Single nucleotide polymorphisms (SNPs) are positions at which two alternative bases occur at appreciable frequency (>1%) in a given population. SNPs are the most common type of human genetic variation. A polymorphic site is frequently preceded by and followed by highly conserved sequences (e.g., sequences that vary in less than 1/100 or 1/1000 members of the populations).
 A SNP may arise due to substitution of one nucleotide for another at the polymorphic site. A transition is the replacement of one purine by another purine or one pyrirnidine by another pyrimidine. A transversion is the replacement of a purine by a pyrimidine or vice versa. SNPs can also arise from a deletion of a nucleotide or an insertion of a nucleotide relative to a reference allele.
 The term genotyping refers to the determination of the genetic information an individual carries at one or more positions in the genome. For example, genotyping may comprise the determination of which allele or alleles an individual carries for a single SNP or the determination of which allele or alleles an individual carries for a plurality of SNPs. For example, a particular nucleotide in a genome may be an A in some individuals and a C in other individuals. Those individuals who have an A at the position have the A allele and those who have a C have the C allele. In a diploid organism the individual will have two copies of the sequence containing the polymorphic position so the individual may have an A allele and a C allele or alternatively two copies of the A allele or two copies of the C allele. Those individuals who have two copies of the C allele are homozygous for the C allele, those individuals who have two copies of the A allele are homozygous for the C allele, and those individuals who have one copy of each allele are heterozygous. The array may be designed to distinguish between each of these three possible outcomes. A polymorphic location may have two or more possible alleles and the array may be designed to distinguish between all possible combinations. A genetic map is a map that presents the order of specific sequences on a chromosome.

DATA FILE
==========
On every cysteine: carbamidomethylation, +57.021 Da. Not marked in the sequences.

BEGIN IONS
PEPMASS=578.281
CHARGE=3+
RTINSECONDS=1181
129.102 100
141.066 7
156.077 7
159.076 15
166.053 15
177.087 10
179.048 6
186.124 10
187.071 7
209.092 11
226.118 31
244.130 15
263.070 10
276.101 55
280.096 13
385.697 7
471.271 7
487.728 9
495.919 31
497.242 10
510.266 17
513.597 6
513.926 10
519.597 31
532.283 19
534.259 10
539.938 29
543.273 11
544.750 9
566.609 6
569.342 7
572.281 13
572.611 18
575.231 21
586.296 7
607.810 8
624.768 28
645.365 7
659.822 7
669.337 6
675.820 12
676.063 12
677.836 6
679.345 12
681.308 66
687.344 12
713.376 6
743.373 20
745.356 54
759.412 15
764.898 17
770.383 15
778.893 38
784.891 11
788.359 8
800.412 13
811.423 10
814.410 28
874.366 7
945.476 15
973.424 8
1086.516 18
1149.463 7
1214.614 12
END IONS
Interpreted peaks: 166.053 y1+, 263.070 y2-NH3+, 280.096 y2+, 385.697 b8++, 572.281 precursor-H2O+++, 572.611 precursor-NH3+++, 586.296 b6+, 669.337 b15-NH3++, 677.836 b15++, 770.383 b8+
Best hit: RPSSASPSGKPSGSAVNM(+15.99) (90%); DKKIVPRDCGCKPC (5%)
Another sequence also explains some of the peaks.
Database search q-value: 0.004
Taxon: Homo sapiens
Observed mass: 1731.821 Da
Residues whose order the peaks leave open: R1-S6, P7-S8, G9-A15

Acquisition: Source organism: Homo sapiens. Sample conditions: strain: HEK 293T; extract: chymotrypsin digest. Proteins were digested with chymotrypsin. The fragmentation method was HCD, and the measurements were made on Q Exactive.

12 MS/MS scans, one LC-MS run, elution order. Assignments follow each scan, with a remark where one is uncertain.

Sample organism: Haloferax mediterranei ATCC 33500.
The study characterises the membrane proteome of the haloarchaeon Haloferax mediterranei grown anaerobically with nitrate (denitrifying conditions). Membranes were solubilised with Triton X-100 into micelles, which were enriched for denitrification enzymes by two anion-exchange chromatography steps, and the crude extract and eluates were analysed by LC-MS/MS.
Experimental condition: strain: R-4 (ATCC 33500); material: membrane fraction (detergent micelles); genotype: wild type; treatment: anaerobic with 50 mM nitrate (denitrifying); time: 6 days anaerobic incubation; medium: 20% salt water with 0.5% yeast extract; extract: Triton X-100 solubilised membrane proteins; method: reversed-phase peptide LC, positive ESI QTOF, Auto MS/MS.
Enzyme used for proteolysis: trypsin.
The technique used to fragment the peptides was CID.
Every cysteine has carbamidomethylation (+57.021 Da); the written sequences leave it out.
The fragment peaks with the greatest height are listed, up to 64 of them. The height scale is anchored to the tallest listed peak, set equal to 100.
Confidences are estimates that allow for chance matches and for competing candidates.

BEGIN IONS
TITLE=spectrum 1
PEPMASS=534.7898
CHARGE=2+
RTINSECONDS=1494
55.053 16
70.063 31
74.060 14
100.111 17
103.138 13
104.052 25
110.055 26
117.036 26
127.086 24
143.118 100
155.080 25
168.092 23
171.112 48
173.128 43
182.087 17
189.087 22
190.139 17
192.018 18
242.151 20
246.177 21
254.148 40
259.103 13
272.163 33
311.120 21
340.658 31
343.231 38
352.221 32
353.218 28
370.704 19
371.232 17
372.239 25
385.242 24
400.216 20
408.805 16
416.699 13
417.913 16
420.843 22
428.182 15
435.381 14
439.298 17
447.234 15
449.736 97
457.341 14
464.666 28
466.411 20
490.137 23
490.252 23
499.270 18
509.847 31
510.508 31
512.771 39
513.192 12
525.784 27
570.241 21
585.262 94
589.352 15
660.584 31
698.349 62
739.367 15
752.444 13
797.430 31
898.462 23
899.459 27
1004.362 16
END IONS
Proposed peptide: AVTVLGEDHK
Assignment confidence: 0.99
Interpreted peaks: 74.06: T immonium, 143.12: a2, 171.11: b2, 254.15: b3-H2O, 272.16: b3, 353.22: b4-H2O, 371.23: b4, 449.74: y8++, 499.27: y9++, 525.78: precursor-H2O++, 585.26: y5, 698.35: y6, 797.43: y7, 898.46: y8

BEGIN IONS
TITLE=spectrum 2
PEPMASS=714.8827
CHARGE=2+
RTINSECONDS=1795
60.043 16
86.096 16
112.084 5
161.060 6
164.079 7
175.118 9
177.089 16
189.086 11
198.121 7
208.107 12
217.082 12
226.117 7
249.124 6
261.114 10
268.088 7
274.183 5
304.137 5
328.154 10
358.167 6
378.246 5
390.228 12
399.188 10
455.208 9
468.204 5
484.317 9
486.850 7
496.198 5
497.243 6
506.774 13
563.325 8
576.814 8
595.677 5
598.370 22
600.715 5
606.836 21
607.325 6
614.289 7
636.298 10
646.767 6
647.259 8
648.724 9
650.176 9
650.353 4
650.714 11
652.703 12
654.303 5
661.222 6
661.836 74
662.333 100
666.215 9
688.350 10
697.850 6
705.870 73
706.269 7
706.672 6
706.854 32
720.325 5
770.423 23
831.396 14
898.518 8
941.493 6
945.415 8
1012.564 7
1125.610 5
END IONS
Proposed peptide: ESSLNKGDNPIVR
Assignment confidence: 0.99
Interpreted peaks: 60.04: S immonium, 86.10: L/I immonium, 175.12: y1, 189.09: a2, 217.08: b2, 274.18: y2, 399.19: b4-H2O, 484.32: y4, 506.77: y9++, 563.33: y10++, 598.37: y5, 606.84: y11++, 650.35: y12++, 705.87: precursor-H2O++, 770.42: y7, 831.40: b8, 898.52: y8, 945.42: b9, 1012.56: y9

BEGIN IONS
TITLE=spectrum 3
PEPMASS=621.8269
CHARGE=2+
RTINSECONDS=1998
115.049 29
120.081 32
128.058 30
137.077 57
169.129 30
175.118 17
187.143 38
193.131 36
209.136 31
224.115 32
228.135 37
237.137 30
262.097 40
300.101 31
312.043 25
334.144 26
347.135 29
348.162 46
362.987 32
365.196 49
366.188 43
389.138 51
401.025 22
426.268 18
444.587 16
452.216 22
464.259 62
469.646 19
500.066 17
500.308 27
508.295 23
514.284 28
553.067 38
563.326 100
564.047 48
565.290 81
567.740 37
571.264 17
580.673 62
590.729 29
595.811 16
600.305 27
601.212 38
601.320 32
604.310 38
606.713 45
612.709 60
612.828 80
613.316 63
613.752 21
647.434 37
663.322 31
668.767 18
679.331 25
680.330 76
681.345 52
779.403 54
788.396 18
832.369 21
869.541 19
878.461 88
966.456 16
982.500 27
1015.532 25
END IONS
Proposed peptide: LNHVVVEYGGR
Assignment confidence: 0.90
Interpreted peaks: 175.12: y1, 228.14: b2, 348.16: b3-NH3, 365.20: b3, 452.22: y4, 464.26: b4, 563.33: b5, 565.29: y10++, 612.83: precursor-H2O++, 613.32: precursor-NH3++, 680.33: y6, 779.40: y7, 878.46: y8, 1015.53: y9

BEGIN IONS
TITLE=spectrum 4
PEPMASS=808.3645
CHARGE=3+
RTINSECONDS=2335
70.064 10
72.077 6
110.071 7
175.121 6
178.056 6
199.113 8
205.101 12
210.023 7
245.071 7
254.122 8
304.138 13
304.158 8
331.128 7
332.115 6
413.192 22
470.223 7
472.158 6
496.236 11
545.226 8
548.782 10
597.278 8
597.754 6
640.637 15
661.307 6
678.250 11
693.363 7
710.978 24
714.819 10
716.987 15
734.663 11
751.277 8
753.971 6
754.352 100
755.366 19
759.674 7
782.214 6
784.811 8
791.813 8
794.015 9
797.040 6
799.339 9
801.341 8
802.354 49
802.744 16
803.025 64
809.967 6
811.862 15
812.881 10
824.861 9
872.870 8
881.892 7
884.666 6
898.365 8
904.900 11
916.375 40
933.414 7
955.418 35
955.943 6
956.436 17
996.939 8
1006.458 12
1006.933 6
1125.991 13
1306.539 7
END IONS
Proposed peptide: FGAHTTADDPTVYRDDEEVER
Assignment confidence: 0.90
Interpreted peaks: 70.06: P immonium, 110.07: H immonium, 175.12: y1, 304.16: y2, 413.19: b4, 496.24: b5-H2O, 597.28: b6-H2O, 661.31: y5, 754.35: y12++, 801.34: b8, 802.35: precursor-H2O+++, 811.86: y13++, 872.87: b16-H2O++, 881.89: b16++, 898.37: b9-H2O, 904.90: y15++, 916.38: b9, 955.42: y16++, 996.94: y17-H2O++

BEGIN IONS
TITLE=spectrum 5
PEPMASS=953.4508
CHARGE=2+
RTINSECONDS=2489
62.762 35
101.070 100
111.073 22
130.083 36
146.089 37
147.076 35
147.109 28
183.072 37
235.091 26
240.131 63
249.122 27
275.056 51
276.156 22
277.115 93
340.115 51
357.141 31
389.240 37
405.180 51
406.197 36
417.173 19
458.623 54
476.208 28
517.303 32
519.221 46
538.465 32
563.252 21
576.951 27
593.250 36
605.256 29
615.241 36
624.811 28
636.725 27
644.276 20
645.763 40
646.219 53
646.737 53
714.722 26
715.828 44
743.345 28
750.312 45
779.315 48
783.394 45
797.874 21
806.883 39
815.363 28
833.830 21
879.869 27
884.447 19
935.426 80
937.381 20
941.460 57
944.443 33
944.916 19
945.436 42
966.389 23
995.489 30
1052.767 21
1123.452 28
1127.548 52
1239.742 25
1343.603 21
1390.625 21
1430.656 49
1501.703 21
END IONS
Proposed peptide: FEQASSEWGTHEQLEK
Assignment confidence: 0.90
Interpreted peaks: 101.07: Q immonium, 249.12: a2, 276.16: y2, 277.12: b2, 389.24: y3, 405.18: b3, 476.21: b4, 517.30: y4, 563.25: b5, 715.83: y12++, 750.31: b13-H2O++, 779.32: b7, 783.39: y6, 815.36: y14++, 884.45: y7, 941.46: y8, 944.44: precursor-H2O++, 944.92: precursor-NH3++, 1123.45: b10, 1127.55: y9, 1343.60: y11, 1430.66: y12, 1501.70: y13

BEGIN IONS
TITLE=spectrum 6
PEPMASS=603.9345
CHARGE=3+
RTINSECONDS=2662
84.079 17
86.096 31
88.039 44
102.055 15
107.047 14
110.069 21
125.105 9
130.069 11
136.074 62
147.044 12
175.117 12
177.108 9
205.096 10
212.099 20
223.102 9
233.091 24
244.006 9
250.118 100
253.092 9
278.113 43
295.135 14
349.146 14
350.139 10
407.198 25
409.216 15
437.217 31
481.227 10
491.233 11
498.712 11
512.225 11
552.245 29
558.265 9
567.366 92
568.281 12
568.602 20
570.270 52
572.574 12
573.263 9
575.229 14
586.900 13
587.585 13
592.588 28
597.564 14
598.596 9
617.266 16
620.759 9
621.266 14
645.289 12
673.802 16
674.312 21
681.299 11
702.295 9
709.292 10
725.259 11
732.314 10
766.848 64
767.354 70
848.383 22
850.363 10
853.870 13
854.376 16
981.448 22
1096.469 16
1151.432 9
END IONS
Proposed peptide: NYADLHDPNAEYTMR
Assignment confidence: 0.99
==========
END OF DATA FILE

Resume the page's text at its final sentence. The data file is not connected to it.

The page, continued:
A genetic map expresses the positions of genes relative to each othere without a physical anchor on the chromosome. The distance between markers is typically determined by the frequency of recombination, which is related to the relative distance between markers. Genetic map distances are typically expressed as recombination units or centimorgans (cM). The physical map gives the position of a marker and its distance from other genes or markers on the same chromosome in base pairs and related to given positions along the chromosome. See, Color Atlas of Genetics, Ed. Passarge, Thieme, New York, N.Y. (2001), which is incorporated by reference. Genetic variation refers to variation in the sequence of the same region between two or more individuals.
 Normal cells that are heterozygous at one or more loci may give rise to tumor cells that are homozygous at those loci. This loss of heterozygosity may result from structural deletion of normal genes or loss of the chromosome carrying the normal gene, mitotic recombination between normal and mutant genes, followed by formation of daughter cells homozygous for deleted or inactivated (mutant) genes; or loss of the chromosome with the normal gene and duplication of the chromosome with the deleted or inactivated (mutant) gene.